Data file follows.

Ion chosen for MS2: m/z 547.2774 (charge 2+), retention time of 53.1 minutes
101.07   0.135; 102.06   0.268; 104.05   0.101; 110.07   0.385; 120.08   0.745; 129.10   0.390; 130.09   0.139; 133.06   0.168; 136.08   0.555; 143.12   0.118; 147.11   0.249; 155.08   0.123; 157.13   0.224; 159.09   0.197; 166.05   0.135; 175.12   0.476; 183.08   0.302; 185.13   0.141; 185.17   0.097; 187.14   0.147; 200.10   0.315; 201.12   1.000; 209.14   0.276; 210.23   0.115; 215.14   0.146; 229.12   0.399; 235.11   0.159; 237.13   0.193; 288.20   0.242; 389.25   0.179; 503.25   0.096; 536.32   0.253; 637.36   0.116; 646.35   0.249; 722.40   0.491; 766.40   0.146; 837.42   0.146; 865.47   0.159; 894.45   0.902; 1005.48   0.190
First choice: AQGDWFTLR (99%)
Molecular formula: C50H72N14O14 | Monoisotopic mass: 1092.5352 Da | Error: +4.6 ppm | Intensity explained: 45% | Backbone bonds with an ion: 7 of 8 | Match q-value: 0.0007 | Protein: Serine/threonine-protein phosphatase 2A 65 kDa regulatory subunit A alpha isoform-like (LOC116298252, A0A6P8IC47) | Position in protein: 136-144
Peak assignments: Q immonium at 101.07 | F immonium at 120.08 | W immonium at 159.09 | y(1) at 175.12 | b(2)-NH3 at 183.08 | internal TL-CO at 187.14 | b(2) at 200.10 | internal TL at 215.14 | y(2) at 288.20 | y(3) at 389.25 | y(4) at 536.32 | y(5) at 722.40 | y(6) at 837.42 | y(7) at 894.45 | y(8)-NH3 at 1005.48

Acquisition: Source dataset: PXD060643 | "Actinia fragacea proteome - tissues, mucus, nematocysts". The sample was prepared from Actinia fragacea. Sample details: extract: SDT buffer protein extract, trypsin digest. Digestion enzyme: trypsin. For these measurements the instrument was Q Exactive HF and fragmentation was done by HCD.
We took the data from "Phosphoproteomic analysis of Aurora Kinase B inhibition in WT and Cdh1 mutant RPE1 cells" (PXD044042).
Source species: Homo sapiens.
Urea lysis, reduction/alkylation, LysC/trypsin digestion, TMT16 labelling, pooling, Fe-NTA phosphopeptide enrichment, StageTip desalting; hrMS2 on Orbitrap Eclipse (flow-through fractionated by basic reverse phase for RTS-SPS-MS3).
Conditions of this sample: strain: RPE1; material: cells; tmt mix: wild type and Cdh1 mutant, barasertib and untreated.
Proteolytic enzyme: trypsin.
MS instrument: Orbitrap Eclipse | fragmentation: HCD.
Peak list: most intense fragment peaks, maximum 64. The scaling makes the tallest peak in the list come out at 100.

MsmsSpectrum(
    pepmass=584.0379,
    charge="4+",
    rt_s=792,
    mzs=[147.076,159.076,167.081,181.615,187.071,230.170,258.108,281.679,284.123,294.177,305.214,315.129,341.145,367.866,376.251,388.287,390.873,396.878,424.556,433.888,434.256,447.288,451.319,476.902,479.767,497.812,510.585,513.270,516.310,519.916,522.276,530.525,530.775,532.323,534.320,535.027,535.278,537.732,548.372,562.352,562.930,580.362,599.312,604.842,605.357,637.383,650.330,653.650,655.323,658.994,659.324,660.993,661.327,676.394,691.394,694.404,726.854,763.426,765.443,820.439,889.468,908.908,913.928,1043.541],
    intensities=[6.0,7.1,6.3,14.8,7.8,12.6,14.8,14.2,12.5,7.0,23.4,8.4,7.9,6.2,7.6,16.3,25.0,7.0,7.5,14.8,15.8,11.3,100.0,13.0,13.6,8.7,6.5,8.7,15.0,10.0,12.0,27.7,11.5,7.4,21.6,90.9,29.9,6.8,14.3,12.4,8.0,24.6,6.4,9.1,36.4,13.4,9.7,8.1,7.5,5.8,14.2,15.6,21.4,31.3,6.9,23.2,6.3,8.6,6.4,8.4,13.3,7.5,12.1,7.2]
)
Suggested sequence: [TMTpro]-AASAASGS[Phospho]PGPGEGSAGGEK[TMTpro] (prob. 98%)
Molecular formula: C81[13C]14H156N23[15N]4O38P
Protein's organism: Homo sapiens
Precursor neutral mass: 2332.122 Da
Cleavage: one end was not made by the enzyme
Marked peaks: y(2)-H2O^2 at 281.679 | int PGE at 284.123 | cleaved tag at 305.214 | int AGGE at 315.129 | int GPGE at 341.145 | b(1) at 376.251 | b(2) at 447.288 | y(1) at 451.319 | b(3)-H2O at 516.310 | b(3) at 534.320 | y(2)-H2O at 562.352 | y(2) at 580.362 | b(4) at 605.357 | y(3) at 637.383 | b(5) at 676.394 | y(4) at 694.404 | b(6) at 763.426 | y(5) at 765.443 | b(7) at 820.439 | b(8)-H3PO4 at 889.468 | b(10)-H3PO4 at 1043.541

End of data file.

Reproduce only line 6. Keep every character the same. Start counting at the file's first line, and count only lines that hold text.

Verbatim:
Acquisition: Source dataset: PXD060643 | "Actinia fragacea proteome - tissues, mucus, nematocysts". The sample was prepared from Actinia fragacea. Sample details: extract: SDT buffer protein extract, trypsin digest. Digestion enzyme: trypsin. For these measurements the instrument was Q Exactive HF and fragmentation was done by HCD.